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The Clash of Generations
The United States is bankrupt, flat broke. Thanks to accounting that would make Enron blush, America’s insolvency goes far beyond what our leaders are disclosing. The United States is a fiscal basket case, in worse shape than the notoriously bailed-out countries of Greece, Ireland, and others. How did this happen? InThe Clash of Generations, experts Laurence Kotlikoff and Scott Burns document our six-decade, off-balance-sheet, unsustainable financing scheme. They explain how we have balanced our longer lives on the backs of our (relatively few) children. At the same time, we've been on a consumption spree, saving and investing less than nothing. And that’s not to mention the evisceration of the middle class and a financial system that has proven it can’t be trusted. Kotlikoff and Burns outline grassroots strategies for saving ourselves—and especially our children—from what could be a truly catastrophic financial collapse.
Kotlikoff and Burns sounded the alarm in their widely acclaimedThe Coming Generational Storm, but politicians didn’t listen. Now the need for action is even more urgent. It’s up to us to demand radical reform of our tax system, our healthcare system, and our Social Security system, and to insist on better paths to investment return than those provided by Wall Street (mis)managers. Kotlikoff and Burns's "Purple Plans" (so called because they will appeal to both Republicans and Democrats) have been endorsed by a who’s who of economists and offer a new way forward; and their revolutionary investment strategy for individuals replaces the idea of financial capital with "life decision capital."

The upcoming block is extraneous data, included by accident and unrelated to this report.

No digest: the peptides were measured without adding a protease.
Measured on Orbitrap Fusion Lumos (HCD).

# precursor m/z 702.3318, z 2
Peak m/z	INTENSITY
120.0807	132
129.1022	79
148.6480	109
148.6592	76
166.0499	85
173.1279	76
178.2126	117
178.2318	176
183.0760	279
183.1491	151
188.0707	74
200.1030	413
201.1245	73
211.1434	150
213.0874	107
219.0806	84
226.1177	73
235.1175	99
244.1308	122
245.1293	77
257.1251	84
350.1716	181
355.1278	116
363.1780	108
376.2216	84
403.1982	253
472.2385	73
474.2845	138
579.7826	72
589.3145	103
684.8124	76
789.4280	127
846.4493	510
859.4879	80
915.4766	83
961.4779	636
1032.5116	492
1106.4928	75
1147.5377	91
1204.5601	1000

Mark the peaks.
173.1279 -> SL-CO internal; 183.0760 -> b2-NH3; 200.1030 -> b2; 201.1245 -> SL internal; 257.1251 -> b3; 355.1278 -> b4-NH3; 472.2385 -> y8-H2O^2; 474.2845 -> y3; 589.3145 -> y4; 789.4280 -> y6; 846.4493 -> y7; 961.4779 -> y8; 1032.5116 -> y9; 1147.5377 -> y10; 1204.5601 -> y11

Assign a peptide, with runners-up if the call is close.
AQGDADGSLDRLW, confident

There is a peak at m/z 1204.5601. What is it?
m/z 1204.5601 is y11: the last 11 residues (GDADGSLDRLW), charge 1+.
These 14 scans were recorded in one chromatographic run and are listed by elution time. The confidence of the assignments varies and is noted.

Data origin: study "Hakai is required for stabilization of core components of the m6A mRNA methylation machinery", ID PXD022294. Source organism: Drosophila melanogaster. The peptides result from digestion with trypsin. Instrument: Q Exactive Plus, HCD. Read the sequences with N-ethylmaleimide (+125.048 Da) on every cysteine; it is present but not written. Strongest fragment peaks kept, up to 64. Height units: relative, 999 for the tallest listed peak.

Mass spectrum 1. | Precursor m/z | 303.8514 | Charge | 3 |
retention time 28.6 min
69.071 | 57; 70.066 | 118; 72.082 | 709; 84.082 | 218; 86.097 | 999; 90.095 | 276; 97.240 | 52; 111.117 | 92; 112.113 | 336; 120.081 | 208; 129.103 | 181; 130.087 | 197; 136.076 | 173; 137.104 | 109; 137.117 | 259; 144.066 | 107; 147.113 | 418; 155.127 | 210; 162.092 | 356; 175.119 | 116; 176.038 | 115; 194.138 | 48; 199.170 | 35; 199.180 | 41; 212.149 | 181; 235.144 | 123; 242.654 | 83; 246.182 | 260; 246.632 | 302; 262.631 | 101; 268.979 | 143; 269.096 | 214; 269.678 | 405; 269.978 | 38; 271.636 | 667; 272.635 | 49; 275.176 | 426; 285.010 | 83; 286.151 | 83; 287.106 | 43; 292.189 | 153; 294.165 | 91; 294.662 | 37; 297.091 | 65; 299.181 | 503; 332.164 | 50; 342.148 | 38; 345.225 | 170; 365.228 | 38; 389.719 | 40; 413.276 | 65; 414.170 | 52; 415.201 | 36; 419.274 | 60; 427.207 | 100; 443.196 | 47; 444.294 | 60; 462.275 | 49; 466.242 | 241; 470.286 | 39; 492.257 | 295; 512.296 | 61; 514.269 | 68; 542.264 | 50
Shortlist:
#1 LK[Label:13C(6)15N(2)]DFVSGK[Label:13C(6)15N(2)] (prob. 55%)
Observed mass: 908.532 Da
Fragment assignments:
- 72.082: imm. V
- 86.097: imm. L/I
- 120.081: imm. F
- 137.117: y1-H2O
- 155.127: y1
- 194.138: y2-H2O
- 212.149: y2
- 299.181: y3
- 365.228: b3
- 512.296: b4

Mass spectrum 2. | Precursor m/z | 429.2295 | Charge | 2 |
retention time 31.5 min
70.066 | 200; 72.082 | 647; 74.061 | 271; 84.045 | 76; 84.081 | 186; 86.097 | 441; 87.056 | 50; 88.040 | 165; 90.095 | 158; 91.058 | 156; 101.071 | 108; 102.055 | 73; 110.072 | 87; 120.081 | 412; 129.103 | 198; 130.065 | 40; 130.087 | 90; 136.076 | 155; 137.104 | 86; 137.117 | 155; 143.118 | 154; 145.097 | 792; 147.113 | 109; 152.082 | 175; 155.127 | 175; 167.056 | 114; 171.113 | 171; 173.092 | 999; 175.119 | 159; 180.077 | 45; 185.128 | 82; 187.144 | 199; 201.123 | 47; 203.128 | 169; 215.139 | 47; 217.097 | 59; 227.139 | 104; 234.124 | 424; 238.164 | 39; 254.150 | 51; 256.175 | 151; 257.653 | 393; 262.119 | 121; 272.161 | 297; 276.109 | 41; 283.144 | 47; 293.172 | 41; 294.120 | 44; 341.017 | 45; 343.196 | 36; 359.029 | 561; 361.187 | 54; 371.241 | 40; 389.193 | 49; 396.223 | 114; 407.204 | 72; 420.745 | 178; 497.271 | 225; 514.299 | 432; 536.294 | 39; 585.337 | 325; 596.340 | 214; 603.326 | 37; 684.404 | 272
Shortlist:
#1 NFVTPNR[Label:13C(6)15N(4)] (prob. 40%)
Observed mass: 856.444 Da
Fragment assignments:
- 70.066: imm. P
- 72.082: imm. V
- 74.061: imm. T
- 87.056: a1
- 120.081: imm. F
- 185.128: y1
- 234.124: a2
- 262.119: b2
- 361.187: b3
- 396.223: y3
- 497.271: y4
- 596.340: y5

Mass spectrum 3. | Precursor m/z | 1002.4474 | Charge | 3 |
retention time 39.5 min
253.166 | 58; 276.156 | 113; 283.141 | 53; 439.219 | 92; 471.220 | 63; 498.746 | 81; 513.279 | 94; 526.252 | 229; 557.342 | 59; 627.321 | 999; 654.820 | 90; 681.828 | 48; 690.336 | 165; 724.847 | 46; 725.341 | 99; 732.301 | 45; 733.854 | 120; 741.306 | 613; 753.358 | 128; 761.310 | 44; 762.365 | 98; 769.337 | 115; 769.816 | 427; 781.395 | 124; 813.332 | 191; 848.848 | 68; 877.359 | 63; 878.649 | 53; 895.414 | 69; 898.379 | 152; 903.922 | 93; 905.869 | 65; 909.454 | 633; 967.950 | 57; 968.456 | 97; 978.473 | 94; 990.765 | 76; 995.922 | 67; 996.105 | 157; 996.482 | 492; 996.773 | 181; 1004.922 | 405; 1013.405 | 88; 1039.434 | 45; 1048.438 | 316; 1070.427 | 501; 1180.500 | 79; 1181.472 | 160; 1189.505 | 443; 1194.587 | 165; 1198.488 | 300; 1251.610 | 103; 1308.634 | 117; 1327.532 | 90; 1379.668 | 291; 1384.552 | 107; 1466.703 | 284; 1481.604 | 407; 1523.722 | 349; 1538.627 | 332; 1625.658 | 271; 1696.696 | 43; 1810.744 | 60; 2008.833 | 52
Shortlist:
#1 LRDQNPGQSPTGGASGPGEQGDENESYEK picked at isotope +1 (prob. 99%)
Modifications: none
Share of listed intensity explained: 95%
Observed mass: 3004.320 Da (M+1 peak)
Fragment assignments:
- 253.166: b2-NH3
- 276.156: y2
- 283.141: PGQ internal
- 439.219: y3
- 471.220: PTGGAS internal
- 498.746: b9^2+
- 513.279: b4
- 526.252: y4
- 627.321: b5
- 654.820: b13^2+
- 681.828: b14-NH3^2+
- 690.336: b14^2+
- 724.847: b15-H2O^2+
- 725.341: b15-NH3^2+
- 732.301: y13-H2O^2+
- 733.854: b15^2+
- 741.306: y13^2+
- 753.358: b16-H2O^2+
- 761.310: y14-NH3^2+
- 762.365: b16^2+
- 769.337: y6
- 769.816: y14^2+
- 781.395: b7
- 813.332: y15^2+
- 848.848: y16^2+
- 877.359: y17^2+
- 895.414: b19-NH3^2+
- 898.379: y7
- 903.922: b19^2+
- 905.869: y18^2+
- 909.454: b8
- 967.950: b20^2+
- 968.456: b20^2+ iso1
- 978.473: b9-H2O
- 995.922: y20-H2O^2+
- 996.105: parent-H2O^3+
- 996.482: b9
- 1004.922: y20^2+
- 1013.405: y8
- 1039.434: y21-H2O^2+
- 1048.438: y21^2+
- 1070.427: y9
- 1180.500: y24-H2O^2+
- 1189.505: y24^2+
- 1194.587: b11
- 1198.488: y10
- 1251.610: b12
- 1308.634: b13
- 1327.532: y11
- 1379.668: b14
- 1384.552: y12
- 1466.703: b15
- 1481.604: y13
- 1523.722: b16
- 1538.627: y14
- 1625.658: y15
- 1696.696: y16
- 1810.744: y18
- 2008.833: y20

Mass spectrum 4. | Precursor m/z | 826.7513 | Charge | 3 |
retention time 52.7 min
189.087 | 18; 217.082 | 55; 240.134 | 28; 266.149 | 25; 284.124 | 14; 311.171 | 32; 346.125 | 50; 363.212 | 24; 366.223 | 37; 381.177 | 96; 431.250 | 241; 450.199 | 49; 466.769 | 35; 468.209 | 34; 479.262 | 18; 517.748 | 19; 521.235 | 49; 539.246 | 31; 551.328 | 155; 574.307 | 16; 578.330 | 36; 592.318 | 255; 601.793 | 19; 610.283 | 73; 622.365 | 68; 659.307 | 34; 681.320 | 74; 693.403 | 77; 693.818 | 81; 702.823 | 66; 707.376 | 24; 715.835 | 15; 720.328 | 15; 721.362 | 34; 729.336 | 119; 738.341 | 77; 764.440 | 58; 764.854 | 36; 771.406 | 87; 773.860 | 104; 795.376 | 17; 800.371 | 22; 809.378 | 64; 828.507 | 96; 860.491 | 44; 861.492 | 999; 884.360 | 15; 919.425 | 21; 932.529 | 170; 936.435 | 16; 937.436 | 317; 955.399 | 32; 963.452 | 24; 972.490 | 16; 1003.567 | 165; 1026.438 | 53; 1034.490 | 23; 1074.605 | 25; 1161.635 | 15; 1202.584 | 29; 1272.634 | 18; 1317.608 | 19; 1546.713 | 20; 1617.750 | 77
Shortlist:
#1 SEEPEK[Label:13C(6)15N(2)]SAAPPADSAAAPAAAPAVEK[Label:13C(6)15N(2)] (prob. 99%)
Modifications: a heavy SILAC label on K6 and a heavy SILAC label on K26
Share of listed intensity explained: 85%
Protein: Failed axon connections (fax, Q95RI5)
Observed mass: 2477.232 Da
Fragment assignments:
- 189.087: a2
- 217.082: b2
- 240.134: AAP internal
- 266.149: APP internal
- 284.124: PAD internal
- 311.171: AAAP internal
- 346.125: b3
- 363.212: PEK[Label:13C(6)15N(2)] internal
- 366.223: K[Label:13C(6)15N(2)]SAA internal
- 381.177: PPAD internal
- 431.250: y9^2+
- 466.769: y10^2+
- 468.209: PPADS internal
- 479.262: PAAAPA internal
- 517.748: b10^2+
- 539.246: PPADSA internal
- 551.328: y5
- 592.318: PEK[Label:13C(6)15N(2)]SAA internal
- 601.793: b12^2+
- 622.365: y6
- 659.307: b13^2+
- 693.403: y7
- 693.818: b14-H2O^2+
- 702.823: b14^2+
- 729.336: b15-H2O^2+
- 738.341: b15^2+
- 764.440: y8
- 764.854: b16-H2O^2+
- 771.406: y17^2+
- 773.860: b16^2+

Of course, we won't be doing all this just for ourselves. We need to fix America’s fiscal mess before our kids inherit it.
About the Authors
Laurence J. Kotlikoff, one of the nation's leading experts on fiscal policy, national saving, and personal finance and a columnist for Bloomberg, is Professor of Economics at Boston University. His writings and views appear in Forbes, the Economist, the Financial Times, the Wall Street Journal, the New York Times, and other leading media outlets.
Scott Burns’s personal finance column has been nationally syndicated since 1981.
—William J. Bernstein, author of The Investor’s Manifesto and A Splendid Exchange
—John Silber, President Emeritus, Boston University
—George Akerlof, Nobel Laureate in Economics, 2001
—William P. Bengen , independent financial advisor